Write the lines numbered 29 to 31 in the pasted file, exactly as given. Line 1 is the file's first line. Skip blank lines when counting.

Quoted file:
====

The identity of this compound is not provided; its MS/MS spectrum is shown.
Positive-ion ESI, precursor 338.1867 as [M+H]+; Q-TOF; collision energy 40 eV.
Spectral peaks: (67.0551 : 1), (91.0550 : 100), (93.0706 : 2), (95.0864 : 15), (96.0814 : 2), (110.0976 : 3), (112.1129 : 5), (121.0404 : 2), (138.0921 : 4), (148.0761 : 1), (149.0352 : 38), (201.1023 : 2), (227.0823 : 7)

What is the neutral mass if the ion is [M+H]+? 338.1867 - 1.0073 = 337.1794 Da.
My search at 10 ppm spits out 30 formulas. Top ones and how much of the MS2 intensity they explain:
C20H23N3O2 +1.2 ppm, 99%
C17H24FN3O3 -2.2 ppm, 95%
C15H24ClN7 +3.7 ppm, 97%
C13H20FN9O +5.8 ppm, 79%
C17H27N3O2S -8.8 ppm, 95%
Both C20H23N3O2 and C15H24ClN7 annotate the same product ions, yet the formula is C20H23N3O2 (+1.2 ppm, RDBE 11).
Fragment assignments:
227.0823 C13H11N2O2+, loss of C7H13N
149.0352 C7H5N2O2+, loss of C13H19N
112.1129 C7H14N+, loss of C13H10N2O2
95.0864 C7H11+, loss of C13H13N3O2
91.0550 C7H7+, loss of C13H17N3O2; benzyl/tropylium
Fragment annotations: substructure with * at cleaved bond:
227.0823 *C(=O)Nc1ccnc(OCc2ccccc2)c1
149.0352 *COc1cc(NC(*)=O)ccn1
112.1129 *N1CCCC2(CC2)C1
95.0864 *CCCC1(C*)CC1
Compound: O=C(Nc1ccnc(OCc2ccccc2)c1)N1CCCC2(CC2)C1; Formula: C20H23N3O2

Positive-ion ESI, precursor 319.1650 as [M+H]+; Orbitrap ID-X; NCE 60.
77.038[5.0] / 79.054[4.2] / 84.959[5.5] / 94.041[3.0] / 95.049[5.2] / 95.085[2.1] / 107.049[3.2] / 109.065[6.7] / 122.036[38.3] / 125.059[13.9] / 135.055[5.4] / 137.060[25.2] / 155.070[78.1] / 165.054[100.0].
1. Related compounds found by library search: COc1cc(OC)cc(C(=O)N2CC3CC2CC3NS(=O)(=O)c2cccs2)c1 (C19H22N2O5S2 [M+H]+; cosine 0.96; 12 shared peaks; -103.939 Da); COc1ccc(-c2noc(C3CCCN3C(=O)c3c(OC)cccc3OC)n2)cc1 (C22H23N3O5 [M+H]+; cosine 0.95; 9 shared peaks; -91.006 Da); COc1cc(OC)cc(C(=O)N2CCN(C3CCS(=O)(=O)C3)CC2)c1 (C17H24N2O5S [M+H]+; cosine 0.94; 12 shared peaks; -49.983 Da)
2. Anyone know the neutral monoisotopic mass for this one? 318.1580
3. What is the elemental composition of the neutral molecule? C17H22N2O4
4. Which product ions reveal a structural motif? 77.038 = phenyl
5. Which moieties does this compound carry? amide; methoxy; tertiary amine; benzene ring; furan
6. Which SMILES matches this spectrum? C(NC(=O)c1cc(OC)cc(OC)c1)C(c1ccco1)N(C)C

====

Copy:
4. Which product ions reveal a structural motif? 77.038 = phenyl
5. Which moieties does this compound carry? amide; methoxy; tertiary amine; benzene ring; furan
6. Which SMILES matches this spectrum? C(NC(=O)c1cc(OC)cc(OC)c1)C(c1ccco1)N(C)C